Ethical considerations with antique swords, part 3: storage

A typical 19th century Indian tulwar, from the Triquetra Collection.
A typical 19th century Indian tulwar, from the Triquetra Collection.

This is going to be a short article, presenting an ethical consideration. Previous articles in this series discussed the problem of people sparring with antique swords, or using antique swords for cutting; in this article, the focus will be on storing antique swords.

Storing antique swords does not sound like it would pose much of an ethical consideration, but it is worth thinking about. If you have a good storage solution, it will help to prevent damage to the items, and should also protect the items from the environment to prevent rust and other deteriorations. A poor storage solution, however, will leave items vulnerable to damage and to the mercy of the environment.

As with both of the previous articles in this series, the focus here is preventing damage to antiques. There are only so many items of any given pattern in existence, and even so, many examples are unique for one reason or another. If items are stored negligently, so that they become damaged in some fashion, then this reduces our ability (and the ability of future generations) to study these items and learn something from them.

Of course, not every private collector with just one or two antiques should need to install an atmosphere control system or hermetically-sealed display cases that could be found in a museum. Simply keeping items in a box lined with foam to prevent damage would be sufficient, and taking them out for inspection and oiling every so often will keep them in good condition. Not only will this preserve the items for posterity, but it will help the items hold their value (or even increase in value), and therefore will be a worthwhile investment for the future.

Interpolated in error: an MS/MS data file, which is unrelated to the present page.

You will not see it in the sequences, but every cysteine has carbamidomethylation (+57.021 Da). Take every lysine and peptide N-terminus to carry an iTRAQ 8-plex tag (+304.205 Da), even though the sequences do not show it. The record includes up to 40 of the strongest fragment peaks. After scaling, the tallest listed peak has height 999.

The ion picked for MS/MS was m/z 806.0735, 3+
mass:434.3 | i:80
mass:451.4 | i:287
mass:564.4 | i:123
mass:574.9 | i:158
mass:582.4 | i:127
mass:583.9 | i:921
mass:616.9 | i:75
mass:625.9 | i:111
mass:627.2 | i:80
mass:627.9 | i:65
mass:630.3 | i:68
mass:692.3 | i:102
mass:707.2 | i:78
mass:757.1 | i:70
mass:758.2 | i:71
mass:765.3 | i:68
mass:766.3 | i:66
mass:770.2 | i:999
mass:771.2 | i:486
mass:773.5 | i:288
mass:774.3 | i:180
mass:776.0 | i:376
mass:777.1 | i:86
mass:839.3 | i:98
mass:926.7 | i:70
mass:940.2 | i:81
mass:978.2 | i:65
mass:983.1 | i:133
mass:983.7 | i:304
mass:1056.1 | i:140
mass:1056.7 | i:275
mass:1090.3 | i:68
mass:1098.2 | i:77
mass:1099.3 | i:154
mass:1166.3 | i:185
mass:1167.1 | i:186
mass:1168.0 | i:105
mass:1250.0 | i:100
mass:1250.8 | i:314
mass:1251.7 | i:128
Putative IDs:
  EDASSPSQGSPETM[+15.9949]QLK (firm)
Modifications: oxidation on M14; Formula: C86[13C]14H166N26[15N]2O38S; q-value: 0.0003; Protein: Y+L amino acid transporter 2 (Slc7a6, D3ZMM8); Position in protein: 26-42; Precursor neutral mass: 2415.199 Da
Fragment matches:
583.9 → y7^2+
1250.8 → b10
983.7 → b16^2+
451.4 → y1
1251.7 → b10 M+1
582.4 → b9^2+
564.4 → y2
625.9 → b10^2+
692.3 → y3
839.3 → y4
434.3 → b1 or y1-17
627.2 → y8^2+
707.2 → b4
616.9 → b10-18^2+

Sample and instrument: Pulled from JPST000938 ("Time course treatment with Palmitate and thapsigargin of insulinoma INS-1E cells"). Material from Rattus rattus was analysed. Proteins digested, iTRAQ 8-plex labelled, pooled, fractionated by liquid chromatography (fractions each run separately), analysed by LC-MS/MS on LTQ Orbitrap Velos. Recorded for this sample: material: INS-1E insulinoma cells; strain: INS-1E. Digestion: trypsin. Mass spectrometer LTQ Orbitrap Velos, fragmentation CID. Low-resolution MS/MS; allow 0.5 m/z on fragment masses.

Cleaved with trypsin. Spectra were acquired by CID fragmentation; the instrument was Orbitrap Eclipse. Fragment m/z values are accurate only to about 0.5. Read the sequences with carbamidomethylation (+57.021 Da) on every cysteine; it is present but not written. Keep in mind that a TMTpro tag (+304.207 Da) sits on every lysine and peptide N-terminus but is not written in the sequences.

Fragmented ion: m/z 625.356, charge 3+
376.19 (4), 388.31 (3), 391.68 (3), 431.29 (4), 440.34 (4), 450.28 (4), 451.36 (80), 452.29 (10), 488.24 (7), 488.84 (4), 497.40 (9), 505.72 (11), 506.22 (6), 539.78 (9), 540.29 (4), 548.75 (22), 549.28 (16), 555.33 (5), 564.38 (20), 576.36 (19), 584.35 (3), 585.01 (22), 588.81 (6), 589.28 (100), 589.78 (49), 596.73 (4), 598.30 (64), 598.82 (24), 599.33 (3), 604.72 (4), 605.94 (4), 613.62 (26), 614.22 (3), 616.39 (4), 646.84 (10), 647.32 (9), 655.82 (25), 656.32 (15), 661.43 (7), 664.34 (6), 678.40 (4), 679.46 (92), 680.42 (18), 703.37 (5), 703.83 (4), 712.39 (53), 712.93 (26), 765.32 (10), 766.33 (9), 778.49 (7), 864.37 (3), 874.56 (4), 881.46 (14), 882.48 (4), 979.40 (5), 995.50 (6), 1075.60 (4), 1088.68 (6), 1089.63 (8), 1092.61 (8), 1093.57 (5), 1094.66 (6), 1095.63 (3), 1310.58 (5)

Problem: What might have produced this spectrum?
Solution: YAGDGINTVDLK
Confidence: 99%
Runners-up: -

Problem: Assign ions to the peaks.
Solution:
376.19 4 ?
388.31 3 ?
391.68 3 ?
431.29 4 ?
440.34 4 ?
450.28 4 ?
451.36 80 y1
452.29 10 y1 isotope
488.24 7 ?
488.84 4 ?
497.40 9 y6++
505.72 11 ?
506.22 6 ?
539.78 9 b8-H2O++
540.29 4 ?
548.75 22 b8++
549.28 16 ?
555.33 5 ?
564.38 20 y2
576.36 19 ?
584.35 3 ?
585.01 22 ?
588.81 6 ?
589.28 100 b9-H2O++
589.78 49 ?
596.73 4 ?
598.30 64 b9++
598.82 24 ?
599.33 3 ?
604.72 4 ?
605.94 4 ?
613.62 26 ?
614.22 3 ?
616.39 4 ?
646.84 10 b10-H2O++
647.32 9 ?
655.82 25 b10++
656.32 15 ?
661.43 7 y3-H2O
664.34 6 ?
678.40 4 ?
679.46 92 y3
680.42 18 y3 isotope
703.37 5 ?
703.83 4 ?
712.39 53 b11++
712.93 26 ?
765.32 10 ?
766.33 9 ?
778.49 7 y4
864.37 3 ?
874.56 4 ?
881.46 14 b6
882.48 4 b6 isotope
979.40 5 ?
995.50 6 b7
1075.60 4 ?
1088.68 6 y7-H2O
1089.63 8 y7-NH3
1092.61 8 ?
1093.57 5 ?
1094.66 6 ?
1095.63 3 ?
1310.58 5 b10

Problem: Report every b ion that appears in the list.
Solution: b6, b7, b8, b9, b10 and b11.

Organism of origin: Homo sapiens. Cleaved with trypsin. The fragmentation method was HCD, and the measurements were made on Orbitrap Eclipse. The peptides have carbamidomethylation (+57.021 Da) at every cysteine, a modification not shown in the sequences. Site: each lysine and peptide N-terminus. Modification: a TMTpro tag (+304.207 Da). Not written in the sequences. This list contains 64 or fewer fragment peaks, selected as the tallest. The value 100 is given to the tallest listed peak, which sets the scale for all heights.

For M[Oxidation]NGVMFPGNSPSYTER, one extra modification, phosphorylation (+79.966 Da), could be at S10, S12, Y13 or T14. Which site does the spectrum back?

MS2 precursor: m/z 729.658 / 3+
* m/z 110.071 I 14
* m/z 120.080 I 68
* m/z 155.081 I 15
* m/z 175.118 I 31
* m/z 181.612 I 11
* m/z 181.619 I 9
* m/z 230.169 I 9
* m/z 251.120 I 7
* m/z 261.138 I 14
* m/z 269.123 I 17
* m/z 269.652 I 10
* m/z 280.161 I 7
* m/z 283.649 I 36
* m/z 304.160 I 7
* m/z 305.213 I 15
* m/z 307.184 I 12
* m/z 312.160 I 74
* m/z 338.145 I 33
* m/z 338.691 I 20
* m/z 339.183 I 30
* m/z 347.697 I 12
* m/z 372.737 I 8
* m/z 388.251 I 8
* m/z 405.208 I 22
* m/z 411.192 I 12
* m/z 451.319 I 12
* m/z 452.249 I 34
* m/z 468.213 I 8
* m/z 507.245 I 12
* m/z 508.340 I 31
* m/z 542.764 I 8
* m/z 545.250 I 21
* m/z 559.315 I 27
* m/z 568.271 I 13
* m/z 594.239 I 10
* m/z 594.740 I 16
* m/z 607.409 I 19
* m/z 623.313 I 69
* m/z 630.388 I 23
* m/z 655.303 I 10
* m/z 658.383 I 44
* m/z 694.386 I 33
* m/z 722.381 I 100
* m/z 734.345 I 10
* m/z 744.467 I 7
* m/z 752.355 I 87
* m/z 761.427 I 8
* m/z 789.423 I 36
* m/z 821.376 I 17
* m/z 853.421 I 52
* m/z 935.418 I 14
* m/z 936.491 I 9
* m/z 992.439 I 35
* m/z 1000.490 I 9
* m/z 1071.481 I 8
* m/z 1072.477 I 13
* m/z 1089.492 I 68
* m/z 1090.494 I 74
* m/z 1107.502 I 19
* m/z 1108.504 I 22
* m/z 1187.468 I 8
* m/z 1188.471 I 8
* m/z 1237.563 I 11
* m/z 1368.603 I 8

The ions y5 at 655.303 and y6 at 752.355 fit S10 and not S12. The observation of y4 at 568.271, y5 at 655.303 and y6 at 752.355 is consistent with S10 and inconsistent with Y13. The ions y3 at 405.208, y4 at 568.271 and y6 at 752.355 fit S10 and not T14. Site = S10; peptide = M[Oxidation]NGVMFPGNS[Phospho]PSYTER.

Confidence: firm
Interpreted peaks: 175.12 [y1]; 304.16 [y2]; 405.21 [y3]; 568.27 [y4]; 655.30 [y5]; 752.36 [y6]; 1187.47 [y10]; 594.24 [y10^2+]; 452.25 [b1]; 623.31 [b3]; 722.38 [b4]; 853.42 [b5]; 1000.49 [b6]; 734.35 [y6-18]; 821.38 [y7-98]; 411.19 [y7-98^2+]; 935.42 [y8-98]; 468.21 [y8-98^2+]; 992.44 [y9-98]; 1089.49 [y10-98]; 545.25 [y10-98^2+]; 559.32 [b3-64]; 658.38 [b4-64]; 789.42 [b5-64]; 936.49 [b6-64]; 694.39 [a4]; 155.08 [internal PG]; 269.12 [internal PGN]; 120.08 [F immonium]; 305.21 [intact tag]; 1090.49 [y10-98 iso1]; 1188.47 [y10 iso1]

Without a good storage solution, antiques are liable to damage, and this will not only lower the value of these items as objects for study, but it will lower their value as investments and items of monetary worth; it makes no sense to pay money for something and then let it go to ruin, if just a little forethought and effort will preserve it. Think about, for example, a new car, or a new house. There is no good reason to run them into the ground and let them go to ruin, and at the end of such treatment they will be worth much less to the next buyer. Instead, it is best to take care of them, keep them in good condition, and get more enjoyment and value out of them while they are in your possession, and then receive a higher price when you sell them at a later date.

A similar consideration could be made for antique books. Books are subject to all kinds of damage from their environment, and while it can be relatively easy to remove surface rust or a blemish from a steel blade, it can be a major issue to deal with mould, discolouration, or rips and tears when talking about books. Storage is just as important for antique books (and for non-antique, modern books!), and it is something worthy of consideration.

At the end of the day, even if you have the means to acquire some antique swords (or books), do you have the means to store them safely so that they do not come to harm under your care? If you cannot store them safely, and you know that they are likely to pick up damage in your possession, is it still ethical to make the purchase in the first place and then let these items come to ruin through this form of neglect?

Keith Farrell teaches HEMA professionally, often at international events (why not hire me to teach at your event?), and has an interest in coaching instructors to become better teachers.

I have authored Scottish Broadsword and British Singlestick and the award-winning AHA German Longsword Study Guide, and maintain a blog at www.keithfarrell.net where I post regularly.